The Role of the Anterior and Posterior Cricothyroid Muscles in the Production of Echolocative Pulses by Mormoopidae
Pteronotus parnellii in the family Mormoopidae emits pulses having a long initial CF portion followed by a short downward FM sweep. Most of the acoustic energy is in the second harmonic at 60 kHz, but the fundamental and higher harmonics can also be introduced when greater bandwidth is needed (Fig. 1). Griffiths (1978) reported that the cricothyroid muscle (CTL) of Mormoopidae has two distinct bodies—an anterior longitudinal portion (aCTM) and a posterior transverse portion (pCTM). The latter attaches to the flexible lateral walls of the laryngeal cavity. On the basis of its anatomy, Griffiths suggested that it might enable the bat to tune its larynx, in the manner of a variable Helmholtz resonating amplifier, by altering the cross-sectional area of the laryngeal cavity anterior to a larger post-laryngeal chamber formed by the enlarged trachea. We have examined the effect of a light gas mixture (20% oxygen, 80% helium) on the harmonic content and frequency structure of orientation pulses emitted before and after selective denervation of particular parts of the CTM in an effort to determine if the pCTM is responsible for varying the harmonic content of the emitted pulse by changing the vocal tract resonance as suggested by Griffiths.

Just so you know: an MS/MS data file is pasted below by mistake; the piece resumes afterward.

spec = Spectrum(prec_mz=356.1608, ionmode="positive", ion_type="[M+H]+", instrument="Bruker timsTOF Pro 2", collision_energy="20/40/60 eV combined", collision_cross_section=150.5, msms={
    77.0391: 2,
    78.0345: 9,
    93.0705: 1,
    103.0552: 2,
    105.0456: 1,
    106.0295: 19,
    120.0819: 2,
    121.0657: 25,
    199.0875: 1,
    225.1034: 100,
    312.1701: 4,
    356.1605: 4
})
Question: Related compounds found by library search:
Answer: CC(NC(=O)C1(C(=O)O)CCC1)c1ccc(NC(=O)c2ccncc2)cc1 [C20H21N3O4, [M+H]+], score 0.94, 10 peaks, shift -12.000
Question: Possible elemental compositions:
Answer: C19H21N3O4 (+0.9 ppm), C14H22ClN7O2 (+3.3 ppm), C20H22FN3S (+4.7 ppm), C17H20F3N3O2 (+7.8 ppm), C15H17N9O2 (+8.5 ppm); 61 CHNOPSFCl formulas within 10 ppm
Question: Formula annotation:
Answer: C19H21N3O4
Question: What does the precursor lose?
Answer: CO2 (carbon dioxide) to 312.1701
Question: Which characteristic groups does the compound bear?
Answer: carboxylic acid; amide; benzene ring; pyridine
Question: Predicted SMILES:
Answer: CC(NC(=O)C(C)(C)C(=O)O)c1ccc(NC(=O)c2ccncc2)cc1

KeywordsHigh Harmonic Vocal Tract Acoustic Energy Harmonic Content Distinct Body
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